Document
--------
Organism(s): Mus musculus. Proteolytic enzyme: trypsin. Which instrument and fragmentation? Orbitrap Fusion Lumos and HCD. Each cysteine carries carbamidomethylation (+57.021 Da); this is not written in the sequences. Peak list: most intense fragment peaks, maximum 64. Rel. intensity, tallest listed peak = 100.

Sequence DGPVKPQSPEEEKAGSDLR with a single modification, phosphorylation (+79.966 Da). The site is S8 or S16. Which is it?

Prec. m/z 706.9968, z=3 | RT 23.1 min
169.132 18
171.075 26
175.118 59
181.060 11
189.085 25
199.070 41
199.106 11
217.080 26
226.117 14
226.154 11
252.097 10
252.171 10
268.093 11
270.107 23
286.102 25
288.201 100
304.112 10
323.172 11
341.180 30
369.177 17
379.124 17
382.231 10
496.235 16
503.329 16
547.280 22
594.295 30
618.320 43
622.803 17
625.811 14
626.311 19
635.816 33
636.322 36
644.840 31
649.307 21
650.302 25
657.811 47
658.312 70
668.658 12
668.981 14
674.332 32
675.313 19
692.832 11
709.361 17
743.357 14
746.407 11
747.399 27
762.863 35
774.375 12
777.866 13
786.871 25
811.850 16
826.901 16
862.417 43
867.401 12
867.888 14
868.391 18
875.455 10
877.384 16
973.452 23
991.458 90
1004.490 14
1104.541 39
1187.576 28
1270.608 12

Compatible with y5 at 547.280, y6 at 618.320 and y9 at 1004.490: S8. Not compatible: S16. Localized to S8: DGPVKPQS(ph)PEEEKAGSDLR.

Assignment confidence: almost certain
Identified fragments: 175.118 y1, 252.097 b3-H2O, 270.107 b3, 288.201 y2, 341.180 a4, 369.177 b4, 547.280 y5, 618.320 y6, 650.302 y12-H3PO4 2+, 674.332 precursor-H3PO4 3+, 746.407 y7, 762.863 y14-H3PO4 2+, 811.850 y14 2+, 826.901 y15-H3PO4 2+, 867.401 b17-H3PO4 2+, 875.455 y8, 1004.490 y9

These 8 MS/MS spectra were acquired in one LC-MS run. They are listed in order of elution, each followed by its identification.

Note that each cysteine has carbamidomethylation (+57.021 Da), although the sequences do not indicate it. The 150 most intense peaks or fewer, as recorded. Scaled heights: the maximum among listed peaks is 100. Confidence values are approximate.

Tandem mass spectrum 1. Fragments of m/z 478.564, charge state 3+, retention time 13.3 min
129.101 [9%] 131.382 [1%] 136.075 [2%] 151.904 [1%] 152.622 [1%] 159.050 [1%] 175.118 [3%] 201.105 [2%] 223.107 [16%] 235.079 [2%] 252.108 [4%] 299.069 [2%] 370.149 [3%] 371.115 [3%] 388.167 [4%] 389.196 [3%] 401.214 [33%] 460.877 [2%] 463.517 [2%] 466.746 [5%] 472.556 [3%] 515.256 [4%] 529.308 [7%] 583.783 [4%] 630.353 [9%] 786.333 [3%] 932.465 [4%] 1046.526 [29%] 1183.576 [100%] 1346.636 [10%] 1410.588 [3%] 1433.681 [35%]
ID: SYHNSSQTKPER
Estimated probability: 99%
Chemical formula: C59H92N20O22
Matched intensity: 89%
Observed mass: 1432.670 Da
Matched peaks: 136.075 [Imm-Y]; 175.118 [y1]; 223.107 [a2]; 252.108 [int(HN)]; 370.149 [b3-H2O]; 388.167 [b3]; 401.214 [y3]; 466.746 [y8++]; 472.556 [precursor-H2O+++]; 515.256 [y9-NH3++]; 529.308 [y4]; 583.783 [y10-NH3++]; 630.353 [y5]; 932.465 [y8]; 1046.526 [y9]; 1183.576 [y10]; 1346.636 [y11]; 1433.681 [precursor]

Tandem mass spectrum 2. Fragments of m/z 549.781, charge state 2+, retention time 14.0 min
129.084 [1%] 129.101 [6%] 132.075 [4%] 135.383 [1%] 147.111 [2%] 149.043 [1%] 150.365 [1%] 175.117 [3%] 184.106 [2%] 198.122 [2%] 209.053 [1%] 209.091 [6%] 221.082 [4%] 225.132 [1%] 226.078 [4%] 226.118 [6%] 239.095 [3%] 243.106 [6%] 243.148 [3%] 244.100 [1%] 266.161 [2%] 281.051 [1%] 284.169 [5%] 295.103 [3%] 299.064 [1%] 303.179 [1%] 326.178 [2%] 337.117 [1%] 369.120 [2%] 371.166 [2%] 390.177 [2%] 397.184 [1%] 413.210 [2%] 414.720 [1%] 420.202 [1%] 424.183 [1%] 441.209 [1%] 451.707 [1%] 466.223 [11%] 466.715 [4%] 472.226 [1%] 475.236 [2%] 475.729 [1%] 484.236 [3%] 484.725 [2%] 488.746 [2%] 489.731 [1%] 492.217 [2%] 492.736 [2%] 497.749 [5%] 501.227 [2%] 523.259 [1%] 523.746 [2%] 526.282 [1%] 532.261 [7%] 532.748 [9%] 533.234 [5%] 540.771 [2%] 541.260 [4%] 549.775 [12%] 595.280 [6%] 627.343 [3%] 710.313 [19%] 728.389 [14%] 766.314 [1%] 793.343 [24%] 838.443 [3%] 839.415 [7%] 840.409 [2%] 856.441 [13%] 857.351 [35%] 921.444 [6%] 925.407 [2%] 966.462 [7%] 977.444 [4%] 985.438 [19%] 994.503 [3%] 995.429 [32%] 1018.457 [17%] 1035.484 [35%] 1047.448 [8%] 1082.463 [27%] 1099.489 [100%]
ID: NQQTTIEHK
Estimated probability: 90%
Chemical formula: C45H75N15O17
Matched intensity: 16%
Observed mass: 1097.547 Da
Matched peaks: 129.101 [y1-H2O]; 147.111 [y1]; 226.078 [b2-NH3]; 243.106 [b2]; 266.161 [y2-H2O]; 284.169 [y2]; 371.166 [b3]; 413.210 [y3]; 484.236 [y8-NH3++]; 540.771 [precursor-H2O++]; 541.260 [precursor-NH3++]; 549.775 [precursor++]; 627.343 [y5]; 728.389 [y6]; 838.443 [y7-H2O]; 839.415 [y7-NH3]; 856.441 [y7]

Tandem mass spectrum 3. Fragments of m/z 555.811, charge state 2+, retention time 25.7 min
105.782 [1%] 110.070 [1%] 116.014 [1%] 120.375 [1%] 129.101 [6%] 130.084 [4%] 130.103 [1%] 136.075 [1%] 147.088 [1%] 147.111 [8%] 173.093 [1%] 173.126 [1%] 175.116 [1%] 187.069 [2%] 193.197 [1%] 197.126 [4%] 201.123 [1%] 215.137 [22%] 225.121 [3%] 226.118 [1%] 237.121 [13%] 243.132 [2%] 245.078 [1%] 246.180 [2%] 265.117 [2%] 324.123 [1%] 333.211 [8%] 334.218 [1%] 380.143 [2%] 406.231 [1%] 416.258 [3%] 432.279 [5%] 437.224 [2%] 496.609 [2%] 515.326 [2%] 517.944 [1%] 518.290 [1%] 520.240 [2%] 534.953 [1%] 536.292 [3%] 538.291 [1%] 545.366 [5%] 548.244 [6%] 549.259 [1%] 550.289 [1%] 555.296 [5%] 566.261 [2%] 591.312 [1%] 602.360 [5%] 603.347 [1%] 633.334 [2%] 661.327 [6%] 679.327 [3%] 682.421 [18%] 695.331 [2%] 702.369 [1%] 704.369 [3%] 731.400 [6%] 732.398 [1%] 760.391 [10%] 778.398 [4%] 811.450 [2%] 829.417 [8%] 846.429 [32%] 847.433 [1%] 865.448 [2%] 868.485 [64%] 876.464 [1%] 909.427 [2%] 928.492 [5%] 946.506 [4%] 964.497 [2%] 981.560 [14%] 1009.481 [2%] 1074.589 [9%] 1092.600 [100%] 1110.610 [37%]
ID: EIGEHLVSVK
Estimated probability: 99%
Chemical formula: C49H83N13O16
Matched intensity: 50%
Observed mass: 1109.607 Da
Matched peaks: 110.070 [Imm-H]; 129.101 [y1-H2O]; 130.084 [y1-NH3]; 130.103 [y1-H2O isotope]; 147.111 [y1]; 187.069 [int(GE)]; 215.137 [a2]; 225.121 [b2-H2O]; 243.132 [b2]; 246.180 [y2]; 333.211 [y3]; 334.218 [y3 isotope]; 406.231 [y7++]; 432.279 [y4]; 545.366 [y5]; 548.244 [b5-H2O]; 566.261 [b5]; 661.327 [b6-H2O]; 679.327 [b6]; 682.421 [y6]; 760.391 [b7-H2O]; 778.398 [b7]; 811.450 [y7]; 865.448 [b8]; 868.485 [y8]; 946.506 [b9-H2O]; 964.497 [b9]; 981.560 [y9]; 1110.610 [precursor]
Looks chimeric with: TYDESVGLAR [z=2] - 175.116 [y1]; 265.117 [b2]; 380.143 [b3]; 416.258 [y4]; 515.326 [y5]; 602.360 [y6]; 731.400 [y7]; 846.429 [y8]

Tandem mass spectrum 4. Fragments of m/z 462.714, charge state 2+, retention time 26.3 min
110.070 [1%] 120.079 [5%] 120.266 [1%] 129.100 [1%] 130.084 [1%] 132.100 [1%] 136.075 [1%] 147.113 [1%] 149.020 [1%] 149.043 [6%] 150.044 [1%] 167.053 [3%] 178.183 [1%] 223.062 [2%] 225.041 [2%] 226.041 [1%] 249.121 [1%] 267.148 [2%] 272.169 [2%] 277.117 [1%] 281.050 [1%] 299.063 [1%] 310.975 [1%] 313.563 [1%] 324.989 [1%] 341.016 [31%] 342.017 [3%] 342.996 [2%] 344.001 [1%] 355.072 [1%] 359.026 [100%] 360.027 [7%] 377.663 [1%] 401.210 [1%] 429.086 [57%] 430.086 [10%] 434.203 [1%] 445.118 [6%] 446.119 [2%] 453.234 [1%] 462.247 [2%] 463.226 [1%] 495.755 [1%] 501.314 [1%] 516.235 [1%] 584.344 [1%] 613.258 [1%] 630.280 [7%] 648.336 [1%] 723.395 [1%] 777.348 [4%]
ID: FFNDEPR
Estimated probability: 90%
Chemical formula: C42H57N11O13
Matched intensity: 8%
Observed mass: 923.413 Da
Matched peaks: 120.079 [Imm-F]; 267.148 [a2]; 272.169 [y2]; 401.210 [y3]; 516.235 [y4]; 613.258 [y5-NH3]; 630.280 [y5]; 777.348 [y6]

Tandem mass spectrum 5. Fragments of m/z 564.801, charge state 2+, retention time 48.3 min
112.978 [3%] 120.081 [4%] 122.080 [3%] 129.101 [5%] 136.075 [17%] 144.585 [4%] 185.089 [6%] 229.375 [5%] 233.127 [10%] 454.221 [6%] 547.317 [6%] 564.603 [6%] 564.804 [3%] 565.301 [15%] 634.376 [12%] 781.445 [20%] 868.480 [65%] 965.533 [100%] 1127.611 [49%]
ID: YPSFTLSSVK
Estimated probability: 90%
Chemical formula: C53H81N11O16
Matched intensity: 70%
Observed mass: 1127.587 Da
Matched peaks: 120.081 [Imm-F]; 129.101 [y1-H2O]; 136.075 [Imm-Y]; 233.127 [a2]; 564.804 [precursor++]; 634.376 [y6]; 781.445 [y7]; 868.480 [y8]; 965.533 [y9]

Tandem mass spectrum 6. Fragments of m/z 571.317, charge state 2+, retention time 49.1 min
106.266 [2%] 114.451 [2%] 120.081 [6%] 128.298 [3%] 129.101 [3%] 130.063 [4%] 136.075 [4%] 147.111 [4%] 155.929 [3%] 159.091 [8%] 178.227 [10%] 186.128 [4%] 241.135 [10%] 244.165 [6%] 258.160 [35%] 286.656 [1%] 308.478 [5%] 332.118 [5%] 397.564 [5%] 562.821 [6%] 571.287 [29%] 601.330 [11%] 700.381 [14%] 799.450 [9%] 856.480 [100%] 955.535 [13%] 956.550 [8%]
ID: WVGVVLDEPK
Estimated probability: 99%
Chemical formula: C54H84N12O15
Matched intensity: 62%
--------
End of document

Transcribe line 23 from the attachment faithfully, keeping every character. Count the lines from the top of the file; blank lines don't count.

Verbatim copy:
369.177 17